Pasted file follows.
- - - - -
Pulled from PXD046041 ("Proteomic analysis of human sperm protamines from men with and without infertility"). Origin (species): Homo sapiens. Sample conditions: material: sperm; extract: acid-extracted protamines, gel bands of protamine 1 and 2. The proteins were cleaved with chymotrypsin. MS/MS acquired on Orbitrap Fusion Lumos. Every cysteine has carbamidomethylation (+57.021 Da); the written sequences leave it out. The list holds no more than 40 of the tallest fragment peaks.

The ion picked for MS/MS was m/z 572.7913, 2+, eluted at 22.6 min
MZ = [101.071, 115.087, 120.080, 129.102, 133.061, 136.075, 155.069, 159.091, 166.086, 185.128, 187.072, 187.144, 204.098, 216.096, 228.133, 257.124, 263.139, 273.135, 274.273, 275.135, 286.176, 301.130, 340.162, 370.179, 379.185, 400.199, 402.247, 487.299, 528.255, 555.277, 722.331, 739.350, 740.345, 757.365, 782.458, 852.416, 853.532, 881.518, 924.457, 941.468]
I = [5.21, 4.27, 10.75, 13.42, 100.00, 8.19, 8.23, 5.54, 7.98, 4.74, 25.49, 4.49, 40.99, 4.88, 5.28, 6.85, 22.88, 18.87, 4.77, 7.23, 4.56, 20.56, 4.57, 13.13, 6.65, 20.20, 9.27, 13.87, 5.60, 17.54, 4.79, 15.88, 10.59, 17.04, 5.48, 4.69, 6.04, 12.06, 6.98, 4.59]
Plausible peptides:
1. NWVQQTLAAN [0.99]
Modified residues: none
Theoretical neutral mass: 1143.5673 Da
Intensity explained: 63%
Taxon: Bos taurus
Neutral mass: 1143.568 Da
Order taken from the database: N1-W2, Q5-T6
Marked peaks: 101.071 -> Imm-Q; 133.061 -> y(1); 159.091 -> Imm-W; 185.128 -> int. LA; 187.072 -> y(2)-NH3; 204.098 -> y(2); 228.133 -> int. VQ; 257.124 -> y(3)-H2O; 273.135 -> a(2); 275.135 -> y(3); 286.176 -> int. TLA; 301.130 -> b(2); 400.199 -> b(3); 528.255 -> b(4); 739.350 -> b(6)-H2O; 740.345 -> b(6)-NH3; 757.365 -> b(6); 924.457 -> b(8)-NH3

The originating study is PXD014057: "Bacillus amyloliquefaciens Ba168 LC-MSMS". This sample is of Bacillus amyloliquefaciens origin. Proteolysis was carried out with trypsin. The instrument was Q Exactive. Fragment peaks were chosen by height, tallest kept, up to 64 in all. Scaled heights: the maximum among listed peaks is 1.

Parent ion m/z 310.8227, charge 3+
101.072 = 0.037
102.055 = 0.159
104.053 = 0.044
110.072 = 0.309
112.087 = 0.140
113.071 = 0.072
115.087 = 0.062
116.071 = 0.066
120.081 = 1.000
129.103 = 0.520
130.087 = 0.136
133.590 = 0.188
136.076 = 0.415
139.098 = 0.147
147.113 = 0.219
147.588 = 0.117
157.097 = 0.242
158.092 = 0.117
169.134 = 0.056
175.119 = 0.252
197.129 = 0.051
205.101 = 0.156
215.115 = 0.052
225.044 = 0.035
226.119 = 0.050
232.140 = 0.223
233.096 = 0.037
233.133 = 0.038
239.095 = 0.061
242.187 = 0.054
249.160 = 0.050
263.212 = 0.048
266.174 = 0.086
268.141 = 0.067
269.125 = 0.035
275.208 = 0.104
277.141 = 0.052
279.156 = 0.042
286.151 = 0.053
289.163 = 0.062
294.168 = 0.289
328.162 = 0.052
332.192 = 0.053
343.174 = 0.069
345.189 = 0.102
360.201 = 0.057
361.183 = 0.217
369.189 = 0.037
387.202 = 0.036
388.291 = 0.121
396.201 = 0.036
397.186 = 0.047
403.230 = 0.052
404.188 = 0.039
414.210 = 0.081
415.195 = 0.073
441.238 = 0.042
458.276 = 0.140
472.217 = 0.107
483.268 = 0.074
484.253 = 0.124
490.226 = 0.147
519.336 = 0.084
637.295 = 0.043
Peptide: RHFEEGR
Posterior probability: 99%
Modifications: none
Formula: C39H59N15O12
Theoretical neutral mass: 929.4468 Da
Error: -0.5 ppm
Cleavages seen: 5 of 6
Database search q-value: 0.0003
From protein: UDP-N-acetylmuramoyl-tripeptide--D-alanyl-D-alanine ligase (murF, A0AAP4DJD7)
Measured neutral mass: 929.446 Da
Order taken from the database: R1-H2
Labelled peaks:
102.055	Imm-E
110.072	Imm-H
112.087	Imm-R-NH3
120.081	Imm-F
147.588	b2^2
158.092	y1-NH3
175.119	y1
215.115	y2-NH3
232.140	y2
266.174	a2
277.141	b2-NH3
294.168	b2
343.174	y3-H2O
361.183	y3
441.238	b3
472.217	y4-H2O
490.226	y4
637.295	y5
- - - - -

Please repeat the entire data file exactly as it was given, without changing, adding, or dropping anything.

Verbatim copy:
Pulled from PXD046041 ("Proteomic analysis of human sperm protamines from men with and without infertility"). Origin (species): Homo sapiens. Sample conditions: material: sperm; extract: acid-extracted protamines, gel bands of protamine 1 and 2. The proteins were cleaved with chymotrypsin. MS/MS acquired on Orbitrap Fusion Lumos. Every cysteine has carbamidomethylation (+57.021 Da); the written sequences leave it out. The list holds no more than 40 of the tallest fragment peaks.

The ion picked for MS/MS was m/z 572.7913, 2+, eluted at 22.6 min
MZ = [101.071, 115.087, 120.080, 129.102, 133.061, 136.075, 155.069, 159.091, 166.086, 185.128, 187.072, 187.144, 204.098, 216.096, 228.133, 257.124, 263.139, 273.135, 274.273, 275.135, 286.176, 301.130, 340.162, 370.179, 379.185, 400.199, 402.247, 487.299, 528.255, 555.277, 722.331, 739.350, 740.345, 757.365, 782.458, 852.416, 853.532, 881.518, 924.457, 941.468]
I = [5.21, 4.27, 10.75, 13.42, 100.00, 8.19, 8.23, 5.54, 7.98, 4.74, 25.49, 4.49, 40.99, 4.88, 5.28, 6.85, 22.88, 18.87, 4.77, 7.23, 4.56, 20.56, 4.57, 13.13, 6.65, 20.20, 9.27, 13.87, 5.60, 17.54, 4.79, 15.88, 10.59, 17.04, 5.48, 4.69, 6.04, 12.06, 6.98, 4.59]
Plausible peptides:
1. NWVQQTLAAN [0.99]
Modified residues: none
Theoretical neutral mass: 1143.5673 Da
Intensity explained: 63%
Taxon: Bos taurus
Neutral mass: 1143.568 Da
Order taken from the database: N1-W2, Q5-T6
Marked peaks: 101.071 -> Imm-Q; 133.061 -> y(1); 159.091 -> Imm-W; 185.128 -> int. LA; 187.072 -> y(2)-NH3; 204.098 -> y(2); 228.133 -> int. VQ; 257.124 -> y(3)-H2O; 273.135 -> a(2); 275.135 -> y(3); 286.176 -> int. TLA; 301.130 -> b(2); 400.199 -> b(3); 528.255 -> b(4); 739.350 -> b(6)-H2O; 740.345 -> b(6)-NH3; 757.365 -> b(6); 924.457 -> b(8)-NH3

The originating study is PXD014057: "Bacillus amyloliquefaciens Ba168 LC-MSMS". This sample is of Bacillus amyloliquefaciens origin. Proteolysis was carried out with trypsin. The instrument was Q Exactive. Fragment peaks were chosen by height, tallest kept, up to 64 in all. Scaled heights: the maximum among listed peaks is 1.

Parent ion m/z 310.8227, charge 3+
101.072 = 0.037
102.055 = 0.159
104.053 = 0.044
110.072 = 0.309
112.087 = 0.140
113.071 = 0.072
115.087 = 0.062
116.071 = 0.066
120.081 = 1.000
129.103 = 0.520
130.087 = 0.136
133.590 = 0.188
136.076 = 0.415
139.098 = 0.147
147.113 = 0.219
147.588 = 0.117
157.097 = 0.242
158.092 = 0.117
169.134 = 0.056
175.119 = 0.252
197.129 = 0.051
205.101 = 0.156
215.115 = 0.052
225.044 = 0.035
226.119 = 0.050
232.140 = 0.223
233.096 = 0.037
233.133 = 0.038
239.095 = 0.061
242.187 = 0.054
249.160 = 0.050
263.212 = 0.048
266.174 = 0.086
268.141 = 0.067
269.125 = 0.035
275.208 = 0.104
277.141 = 0.052
279.156 = 0.042
286.151 = 0.053
289.163 = 0.062
294.168 = 0.289
328.162 = 0.052
332.192 = 0.053
343.174 = 0.069
345.189 = 0.102
360.201 = 0.057
361.183 = 0.217
369.189 = 0.037
387.202 = 0.036
388.291 = 0.121
396.201 = 0.036
397.186 = 0.047
403.230 = 0.052
404.188 = 0.039
414.210 = 0.081
415.195 = 0.073
441.238 = 0.042
458.276 = 0.140
472.217 = 0.107
483.268 = 0.074
484.253 = 0.124
490.226 = 0.147
519.336 = 0.084
637.295 = 0.043
Peptide: RHFEEGR
Posterior probability: 99%
Modifications: none
Formula: C39H59N15O12
Theoretical neutral mass: 929.4468 Da
Error: -0.5 ppm
Cleavages seen: 5 of 6
Database search q-value: 0.0003
From protein: UDP-N-acetylmuramoyl-tripeptide--D-alanyl-D-alanine ligase (murF, A0AAP4DJD7)
Measured neutral mass: 929.446 Da
Order taken from the database: R1-H2
Labelled peaks:
102.055	Imm-E
110.072	Imm-H
112.087	Imm-R-NH3
120.081	Imm-F
147.588	b2^2
158.092	y1-NH3
175.119	y1
215.115	y2-NH3
232.140	y2
266.174	a2
277.141	b2-NH3
294.168	b2
343.174	y3-H2O
361.183	y3
441.238	b3
472.217	y4-H2O
490.226	y4
637.295	y5